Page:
To symbolize is to acknowledge representation! I found it comforting knowing a Hidden Disability Universal Symbol was even in existence.
To see is to believe, and being forced to prove you have a medical condition that is not visible has been frustrating, disheartening, and demeaning.
Hidden disability is defined as…
” Those disabilities that cannot be directly identified through observation. They can include cognitive, chronic health, and psychological disabilities.”
FOR THE NUMBER CRUNCHERS….
Here, are some hidden disability stats published in the 2002 US census.
Approximately 7.9 million people 15 and older had difficulty seeing words and letters in ordinary newspaper print, including 1.8 million people who reported being unable to see.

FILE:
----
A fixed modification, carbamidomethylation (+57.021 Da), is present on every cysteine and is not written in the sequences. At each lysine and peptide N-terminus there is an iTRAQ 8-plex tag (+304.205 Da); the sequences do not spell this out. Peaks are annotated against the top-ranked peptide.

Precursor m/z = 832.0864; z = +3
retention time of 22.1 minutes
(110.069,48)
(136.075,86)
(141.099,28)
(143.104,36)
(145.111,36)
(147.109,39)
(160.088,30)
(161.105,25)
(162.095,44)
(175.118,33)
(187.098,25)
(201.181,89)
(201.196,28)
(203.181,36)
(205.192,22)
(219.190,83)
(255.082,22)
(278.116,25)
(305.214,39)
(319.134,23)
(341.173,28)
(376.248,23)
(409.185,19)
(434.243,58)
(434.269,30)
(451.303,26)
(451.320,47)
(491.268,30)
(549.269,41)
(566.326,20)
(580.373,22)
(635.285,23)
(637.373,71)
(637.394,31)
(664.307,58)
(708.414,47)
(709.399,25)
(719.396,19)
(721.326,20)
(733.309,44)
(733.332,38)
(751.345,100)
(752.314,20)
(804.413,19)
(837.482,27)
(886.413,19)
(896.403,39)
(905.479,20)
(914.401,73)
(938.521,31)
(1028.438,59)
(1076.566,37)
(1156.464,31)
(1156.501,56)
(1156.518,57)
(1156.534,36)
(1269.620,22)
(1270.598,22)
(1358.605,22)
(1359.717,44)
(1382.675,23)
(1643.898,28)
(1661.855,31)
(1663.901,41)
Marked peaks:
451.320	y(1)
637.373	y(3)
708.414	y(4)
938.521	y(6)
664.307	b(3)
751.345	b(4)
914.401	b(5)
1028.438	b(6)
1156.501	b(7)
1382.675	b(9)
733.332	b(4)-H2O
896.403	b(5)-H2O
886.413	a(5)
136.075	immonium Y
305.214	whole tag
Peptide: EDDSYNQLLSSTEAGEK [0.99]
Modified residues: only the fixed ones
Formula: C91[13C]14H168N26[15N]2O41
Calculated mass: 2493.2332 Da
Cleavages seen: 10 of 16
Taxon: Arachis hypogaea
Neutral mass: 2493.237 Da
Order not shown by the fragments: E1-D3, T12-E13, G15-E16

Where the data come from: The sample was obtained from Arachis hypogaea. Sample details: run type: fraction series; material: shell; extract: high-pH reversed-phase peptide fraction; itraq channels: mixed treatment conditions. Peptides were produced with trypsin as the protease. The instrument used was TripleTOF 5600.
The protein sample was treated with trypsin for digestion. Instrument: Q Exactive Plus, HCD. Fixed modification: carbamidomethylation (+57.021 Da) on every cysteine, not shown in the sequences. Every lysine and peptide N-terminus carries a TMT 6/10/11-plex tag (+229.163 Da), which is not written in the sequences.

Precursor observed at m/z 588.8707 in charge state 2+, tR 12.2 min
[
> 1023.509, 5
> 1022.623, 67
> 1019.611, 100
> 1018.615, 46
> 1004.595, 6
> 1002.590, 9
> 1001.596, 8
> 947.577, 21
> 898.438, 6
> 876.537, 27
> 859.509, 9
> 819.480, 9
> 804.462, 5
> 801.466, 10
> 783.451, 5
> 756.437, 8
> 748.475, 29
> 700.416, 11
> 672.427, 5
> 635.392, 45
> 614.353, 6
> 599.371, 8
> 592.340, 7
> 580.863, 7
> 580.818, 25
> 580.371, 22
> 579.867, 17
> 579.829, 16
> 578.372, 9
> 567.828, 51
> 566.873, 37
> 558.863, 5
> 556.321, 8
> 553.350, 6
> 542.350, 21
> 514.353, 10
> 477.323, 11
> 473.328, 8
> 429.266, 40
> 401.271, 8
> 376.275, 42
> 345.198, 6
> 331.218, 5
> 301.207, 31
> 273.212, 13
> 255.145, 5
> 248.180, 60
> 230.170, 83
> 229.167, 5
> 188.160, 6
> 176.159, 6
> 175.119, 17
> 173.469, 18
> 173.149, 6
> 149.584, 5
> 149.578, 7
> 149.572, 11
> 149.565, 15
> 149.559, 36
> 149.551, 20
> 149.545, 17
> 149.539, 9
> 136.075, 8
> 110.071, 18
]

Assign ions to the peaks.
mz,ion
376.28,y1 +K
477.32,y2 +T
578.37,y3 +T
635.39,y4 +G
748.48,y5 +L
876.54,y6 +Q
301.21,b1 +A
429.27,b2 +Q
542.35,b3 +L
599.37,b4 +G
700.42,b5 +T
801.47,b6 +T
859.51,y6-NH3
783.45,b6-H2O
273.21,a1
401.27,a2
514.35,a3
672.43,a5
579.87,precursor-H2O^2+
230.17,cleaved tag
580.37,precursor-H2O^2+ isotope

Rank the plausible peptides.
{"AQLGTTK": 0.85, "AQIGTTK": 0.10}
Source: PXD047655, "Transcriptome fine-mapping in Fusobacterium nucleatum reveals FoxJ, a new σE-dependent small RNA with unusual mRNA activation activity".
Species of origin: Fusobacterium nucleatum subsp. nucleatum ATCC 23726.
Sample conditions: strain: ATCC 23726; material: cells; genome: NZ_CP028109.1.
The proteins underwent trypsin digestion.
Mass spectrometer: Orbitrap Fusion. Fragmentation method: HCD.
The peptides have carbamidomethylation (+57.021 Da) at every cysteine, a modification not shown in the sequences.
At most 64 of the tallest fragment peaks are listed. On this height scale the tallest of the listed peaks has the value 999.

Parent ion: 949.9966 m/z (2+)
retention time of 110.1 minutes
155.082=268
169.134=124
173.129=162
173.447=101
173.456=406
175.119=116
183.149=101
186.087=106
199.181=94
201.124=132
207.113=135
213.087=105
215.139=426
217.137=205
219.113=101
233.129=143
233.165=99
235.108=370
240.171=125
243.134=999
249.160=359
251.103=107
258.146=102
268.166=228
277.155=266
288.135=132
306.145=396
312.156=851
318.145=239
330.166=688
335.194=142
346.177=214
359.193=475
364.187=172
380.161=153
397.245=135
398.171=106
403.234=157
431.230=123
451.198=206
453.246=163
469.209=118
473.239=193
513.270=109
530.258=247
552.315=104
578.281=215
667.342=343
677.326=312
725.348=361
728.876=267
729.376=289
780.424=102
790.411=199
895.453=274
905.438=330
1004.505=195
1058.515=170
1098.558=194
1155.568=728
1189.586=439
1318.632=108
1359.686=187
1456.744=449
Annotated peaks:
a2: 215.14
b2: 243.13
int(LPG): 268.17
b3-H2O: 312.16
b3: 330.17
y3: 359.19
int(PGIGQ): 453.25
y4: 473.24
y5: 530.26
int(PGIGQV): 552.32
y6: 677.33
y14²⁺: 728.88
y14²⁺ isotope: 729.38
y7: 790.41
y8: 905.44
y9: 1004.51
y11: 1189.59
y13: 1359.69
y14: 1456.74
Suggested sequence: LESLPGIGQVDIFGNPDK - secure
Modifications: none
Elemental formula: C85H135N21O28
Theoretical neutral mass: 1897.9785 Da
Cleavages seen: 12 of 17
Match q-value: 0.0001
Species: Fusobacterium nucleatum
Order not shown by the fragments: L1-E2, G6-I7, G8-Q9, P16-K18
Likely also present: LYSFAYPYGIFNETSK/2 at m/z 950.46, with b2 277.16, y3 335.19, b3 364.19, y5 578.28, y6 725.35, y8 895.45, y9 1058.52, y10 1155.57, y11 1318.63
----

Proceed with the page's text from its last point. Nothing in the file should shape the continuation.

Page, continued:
An estimated 7.8 million people 15 and older had difficulty hearing a normal conversation, including approximately 1.0 million who reported being unable to hear.
People with limitation in cognitive functioning or a mental or emotional illness that interfered with their daily activities accounted for 6.4 percent of the population or 14.3 million people.
7.9 million people with one or more selected conditions. (leaning disability; mental retardation; Alzheimer’s disease, senility, or dementia; or other mental or emotional condition).
I support an international symbol for hidden disability for the following reasons…
1. The symbol is an acknowledgment that hidden disabilities do exist.
2. It will create conversation which will bring awareness.
3. It’s a symbol that can be used anywhere… “It can also be used by organizations, such as hospitals and schools, to identify those with hidden disabilities that may require special assistance.”
To learn more about the Hidden Disability Universal Symbol, please check out the Hidden Disability Facebook page.